John Wassell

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John Wassell (1814-1881) was mayor of Little Rock in 1868 during the time of the Reconstruction. He was appointed to the post by President Andrew Johnson.

Wassell was born in Kidderminster, England in 1814. In 1832 he left England for America, tracing the path of an uncle who preceded him from Philadelphia to Pittsburgh, to Cincinnati where he discovered that his relative had gone back to England. In Cincinnati Wassell learned carpentry, then took a group of workmen to Grand Gulf, Mississippi, and then to Little Rock, Arkansas, to do construction work on what is now called the Old State House. He farmed for seven years in Lonoke County before returning to Little Rock as co-owner of the Old Line Whig newspaper. He expanded his business interests to include a general and steamboat supply store, and a sawmill near Lewisburg on the Arkansas River. He also co-founded the Memphis and Little Rock Railroad, served as president of the Home Water Company and representative of Dun Mercantile Agency, and served as vice-president of First National Bank. Following successful self-defense in a legal proceeding, Wassell became educated as a lawyer.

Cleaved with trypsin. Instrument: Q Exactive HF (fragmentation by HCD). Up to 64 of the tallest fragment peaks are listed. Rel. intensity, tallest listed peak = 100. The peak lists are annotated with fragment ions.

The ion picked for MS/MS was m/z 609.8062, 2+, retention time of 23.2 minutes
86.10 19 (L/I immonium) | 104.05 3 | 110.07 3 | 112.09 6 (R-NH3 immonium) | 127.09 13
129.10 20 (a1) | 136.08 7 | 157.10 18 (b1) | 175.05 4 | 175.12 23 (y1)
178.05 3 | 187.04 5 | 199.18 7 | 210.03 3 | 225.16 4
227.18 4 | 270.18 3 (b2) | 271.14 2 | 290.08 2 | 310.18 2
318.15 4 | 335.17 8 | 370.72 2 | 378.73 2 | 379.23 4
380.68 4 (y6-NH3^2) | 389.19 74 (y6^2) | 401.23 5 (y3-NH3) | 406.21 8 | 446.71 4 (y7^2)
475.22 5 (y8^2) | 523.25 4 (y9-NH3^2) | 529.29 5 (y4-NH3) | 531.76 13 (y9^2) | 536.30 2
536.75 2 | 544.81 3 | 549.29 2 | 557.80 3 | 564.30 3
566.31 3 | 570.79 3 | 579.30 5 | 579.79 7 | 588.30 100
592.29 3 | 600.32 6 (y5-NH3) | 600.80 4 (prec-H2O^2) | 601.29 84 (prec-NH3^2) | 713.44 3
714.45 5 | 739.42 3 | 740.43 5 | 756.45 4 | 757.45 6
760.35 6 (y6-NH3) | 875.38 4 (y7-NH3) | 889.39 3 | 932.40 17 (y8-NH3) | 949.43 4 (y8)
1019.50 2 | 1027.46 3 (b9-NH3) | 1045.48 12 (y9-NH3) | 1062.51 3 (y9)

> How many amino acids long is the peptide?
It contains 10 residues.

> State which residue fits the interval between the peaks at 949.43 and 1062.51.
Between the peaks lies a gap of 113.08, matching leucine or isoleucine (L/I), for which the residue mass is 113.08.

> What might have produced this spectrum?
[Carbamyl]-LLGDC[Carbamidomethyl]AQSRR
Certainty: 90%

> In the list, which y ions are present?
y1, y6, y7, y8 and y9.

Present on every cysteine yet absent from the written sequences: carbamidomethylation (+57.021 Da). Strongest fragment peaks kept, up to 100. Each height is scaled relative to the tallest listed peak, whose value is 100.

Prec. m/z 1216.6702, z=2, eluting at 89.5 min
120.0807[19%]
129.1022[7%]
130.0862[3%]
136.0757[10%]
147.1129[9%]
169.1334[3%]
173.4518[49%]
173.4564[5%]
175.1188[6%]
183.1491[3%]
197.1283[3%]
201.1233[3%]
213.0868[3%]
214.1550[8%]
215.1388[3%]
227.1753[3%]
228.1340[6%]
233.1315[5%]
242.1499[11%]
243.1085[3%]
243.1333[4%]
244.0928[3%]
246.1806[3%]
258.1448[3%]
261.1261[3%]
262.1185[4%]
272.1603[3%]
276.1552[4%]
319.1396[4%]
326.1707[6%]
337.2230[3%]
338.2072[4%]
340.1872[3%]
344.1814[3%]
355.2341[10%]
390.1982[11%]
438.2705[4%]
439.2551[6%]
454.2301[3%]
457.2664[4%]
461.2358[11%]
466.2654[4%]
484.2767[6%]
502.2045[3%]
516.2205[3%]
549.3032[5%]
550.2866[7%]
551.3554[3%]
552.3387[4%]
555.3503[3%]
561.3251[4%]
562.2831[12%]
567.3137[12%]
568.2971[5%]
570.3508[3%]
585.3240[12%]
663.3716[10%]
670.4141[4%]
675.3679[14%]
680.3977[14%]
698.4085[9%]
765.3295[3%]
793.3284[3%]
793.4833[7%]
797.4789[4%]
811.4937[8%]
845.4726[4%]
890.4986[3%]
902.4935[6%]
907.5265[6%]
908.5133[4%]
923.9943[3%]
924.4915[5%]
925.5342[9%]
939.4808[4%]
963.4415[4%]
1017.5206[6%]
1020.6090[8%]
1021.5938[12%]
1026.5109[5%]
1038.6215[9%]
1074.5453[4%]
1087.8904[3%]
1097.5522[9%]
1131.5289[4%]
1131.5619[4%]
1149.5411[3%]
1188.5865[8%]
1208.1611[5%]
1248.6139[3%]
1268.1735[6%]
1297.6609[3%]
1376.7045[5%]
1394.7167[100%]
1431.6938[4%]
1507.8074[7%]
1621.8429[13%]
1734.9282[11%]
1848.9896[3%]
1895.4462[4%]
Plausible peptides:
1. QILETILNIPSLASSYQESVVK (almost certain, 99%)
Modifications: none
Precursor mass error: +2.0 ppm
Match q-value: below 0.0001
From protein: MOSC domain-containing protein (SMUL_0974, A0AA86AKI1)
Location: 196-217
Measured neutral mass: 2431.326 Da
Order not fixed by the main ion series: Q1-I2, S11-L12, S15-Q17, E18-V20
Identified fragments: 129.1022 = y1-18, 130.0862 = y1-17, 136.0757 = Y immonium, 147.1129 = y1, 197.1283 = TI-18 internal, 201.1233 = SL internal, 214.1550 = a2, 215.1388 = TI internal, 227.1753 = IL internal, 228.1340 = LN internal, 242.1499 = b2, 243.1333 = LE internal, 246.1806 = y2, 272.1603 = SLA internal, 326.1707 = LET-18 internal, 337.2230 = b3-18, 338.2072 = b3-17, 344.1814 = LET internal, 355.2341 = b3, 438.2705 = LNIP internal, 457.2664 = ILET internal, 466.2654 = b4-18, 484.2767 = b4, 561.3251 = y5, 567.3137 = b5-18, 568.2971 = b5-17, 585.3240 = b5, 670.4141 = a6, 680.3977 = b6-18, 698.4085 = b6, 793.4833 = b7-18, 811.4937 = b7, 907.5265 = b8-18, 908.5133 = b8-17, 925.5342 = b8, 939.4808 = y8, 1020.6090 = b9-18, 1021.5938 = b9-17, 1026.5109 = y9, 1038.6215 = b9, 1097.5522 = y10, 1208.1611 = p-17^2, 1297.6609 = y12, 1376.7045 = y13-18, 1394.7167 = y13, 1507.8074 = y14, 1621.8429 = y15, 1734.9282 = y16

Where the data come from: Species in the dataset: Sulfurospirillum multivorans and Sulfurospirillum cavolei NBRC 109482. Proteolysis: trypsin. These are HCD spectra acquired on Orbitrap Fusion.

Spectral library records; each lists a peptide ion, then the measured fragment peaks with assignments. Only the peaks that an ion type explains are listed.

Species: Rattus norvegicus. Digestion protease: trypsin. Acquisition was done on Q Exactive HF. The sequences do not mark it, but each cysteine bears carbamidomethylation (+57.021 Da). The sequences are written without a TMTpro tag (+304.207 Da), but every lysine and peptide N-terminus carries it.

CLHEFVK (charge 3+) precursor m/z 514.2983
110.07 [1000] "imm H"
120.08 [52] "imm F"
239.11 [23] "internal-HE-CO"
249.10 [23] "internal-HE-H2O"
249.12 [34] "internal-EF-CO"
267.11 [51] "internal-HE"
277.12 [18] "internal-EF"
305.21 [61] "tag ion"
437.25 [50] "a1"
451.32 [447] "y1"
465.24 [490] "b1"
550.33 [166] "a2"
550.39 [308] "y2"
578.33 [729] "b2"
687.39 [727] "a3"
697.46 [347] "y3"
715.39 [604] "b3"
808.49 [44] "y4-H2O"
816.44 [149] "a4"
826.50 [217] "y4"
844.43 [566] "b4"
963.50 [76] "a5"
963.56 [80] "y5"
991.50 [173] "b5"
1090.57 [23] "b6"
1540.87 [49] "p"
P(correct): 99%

Wassell married Margaret Spotts of Louisville, Kentucky, in 1837. They had eight children together.


  • Goodspeed's History of Pulaski County, Arkansas (1889).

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